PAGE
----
Lofoten - (first viewpoint)

Lofoten - (lake walk)

We found another local walk nearby that we thought might be more interesting, and after a short drive to a nearby lake, we parked up at a Red Cross Centre and walked out along a stony path to the shores of another, much larger, lake.  The route would eventually lead to a camping cabin deep in the mountains, but we would only cover a short portion of the walk to a small beach area, before turning back.  Almost the entire path was built up in timber walkways, making the going underfoot easy and the navigation trivial.  We were able to pick wild blueberries from just off the route to have as tasty snacks as we walked.  It was very pleasant to spend some time in the great outdoors.

Lofoten - (arrival at cabin)

We drove on to Vestvågøy, then turned north off the E10 and followed a small coastal road for a few miles to find our little red cabin.  Its setting was lovely with a huge mountain backdrop and the fjord waters close on the other side, with huge ranges of jagged peaks opposite.  Unfortunately, inside the cabin was quite a bit more rustic than we had hoped for, with its last interior decoration seemingly having been carried out at the turn of the previous century, certainly not this one.  The electrical circuits were all max. 10 amps, so the electric heaters had to be turned off before the kettle could be boiled, and the oven, shower or washing machine could all only be used one at a time.  We must have tripped the house around thirty times during our stay until we understood every nuance – not exactly ideal.  We made it as homely as possible with the addition of all our gear, some colourful balloons and lots of food and booze.

Lofoten - (benny and cabin)

We had a short walk along the local coast road after dinner, enjoying the continuing light evenings, to see if we could find a local beach.  We could see the stony coast of the fjord but frustratingly there was no obvious public access to it, and the fields we could cross were all fenced.  We’d been told in Norway just to make your own path, but jumping fences seemed a step to far, so we would have to find alternative places to swim, if the opportunity to arose.

DAY 3 (Thursday) – The Road to Å

We awoke after a deep, long sleep to find the morning was simply perfect; it was bright and clear, with an almost cloudless sky framing the high granite peaks set across the fjord from our cabin.  We had all agreed to undertaking a long road trip today, to the very ends of the island chain.  This would also help us get our bearings and perhaps identify any wonderful spots that we may wish to return to later in the week.  We stopped soon at a high viewpoint to take in the view, before dropping down a hill where we passed the Lofoten Viking Museum.  We were happy to note it was only 15 minutes from our cabin, as we’d definitely be returning there on a coming day.  We passed near to Leknes town but kept moving onwards, eyeing up a stop on Flakstadøya island, at Ramberg beach.  We parked in a circular car-park and walked the short path to the sands and wandered along a while, enjoying the pretty bay.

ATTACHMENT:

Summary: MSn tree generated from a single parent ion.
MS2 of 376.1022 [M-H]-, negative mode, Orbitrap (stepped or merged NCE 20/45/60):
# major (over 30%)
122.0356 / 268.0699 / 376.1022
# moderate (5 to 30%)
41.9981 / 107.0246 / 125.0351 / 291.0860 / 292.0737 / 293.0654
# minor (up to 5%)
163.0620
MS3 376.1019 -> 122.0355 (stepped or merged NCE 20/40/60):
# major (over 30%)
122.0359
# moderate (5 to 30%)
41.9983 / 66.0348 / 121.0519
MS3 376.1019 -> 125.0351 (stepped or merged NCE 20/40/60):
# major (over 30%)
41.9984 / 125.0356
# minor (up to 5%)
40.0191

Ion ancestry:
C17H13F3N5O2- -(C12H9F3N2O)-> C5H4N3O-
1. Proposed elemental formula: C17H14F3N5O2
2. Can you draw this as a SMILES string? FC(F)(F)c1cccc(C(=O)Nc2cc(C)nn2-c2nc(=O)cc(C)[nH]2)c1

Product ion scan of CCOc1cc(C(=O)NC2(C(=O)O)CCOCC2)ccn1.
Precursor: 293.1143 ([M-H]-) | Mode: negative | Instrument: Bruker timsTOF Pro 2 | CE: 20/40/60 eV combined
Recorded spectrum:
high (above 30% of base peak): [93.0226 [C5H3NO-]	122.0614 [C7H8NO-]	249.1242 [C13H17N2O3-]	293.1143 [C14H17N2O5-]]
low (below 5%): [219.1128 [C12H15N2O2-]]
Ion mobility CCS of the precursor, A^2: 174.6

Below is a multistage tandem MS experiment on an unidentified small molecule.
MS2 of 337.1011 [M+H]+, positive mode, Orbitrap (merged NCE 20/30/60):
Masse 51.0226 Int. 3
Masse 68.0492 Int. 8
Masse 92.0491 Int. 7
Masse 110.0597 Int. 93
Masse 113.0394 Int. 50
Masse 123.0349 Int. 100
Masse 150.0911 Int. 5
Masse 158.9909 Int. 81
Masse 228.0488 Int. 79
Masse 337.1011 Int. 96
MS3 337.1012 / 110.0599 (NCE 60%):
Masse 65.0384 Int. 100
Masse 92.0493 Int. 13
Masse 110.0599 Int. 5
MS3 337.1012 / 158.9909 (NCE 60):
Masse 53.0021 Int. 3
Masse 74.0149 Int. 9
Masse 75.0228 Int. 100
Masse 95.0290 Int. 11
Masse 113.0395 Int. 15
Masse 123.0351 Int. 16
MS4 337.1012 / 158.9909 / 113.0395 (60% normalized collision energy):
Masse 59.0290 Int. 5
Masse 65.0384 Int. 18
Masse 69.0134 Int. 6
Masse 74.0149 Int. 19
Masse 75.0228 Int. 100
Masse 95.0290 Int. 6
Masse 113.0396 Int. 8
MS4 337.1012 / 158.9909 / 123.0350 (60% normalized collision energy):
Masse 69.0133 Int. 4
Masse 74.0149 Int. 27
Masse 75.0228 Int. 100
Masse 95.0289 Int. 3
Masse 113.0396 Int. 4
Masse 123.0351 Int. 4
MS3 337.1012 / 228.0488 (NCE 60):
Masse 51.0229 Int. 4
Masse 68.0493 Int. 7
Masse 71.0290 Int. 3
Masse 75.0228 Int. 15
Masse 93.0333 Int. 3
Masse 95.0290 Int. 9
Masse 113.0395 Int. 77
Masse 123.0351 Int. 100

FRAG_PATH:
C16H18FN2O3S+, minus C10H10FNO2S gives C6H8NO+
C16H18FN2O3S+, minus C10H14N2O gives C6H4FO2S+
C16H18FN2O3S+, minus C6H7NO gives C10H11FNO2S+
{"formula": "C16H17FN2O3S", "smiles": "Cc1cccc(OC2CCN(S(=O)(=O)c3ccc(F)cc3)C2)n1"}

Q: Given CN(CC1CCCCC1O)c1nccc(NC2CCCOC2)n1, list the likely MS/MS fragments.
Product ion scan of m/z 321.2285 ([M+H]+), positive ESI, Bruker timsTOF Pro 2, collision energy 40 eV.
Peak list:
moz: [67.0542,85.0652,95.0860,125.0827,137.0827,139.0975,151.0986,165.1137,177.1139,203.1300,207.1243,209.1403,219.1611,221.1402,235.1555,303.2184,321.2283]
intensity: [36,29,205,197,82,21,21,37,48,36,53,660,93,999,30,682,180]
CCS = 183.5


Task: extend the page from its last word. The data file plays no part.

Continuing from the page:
Lofoten - (A at Ramberg beach)

Lofoten - (on ramberg beach)

After such a wonderful start the weather had slowly become dull, cloudy and overcast, but the rain stayed off for our entire trip down, and with the occasional bright sunburst escaping through the clouds we were treated to glimpses of the raw beauty of the Lofoten islands.  We had short stops at several viewpoints on the quite busy route, feeling like proper sight-seeing tourists for the first time in months. We reached the beautiful fishing village of Reine and instantly recognised it as the cover photo on our Norway travel guide.  We stopped a short distance out of town for a few photos, but we were double-parked and couldn’t find anywhere else to stop to allow us to walk around the village.  With little other option we kept moving, weaving our way along the narrow coast road, passing Moskenes, to arrive at Å, the last very town on the road.

Lofoten - (Reine overview)

Lofoten - (approaching Reine)

Lofoten - (town of A)

We parked in the large car-park with many other motorhomes and decided on a cup of tea before exploring, and in the time it took to boil the rains began, heavily falling and fully dampening our determination to hike the path the ends of Moskenesøy.  Instead we had a short explore around the town before beginning our journey back along the same road, in very different weather.  The clouds had absorbed the distant mountains and encroached on the nearby fjords, giving the whole region an ethereal glow, leaving us glad we had taken the time to stop at each viewpoint on the road down.  We made it back to our red cabin and had a relaxing dinner and a few drinks over the evening, whilst watching the every-changing view and colours of the surrounding fjord and mountains from the warm safety of our living room windows.

Lofoten - (on the way home)

Lofoten - (sneaky whisky)

DAY 4 (Friday) – Henningsvaer

After a long day’s driving west to Å, we headed east this morning, only a short way along the E10 road we had arrived on before turning south to head for Henningsvær.  Almost immediately after turning of the main road we spotted a wide sandy beach, and we had to stop to appease the swimming instinct of our visiting mummy.  She had a burning desire to have a dip somewhere within the Arctic Circle, and weather be damned, here it was to be.  Mum changed within Benny and, towel in hand, walked down the beach past a group of Spanish tourists wrapped up in scarfs and gloves like it was mid-winter.  She walked into the chilly sea and swam a while, as she loves to do, and on exiting the water was greeted with a rousing and heartfelt round of applause from the Spanish onlookers.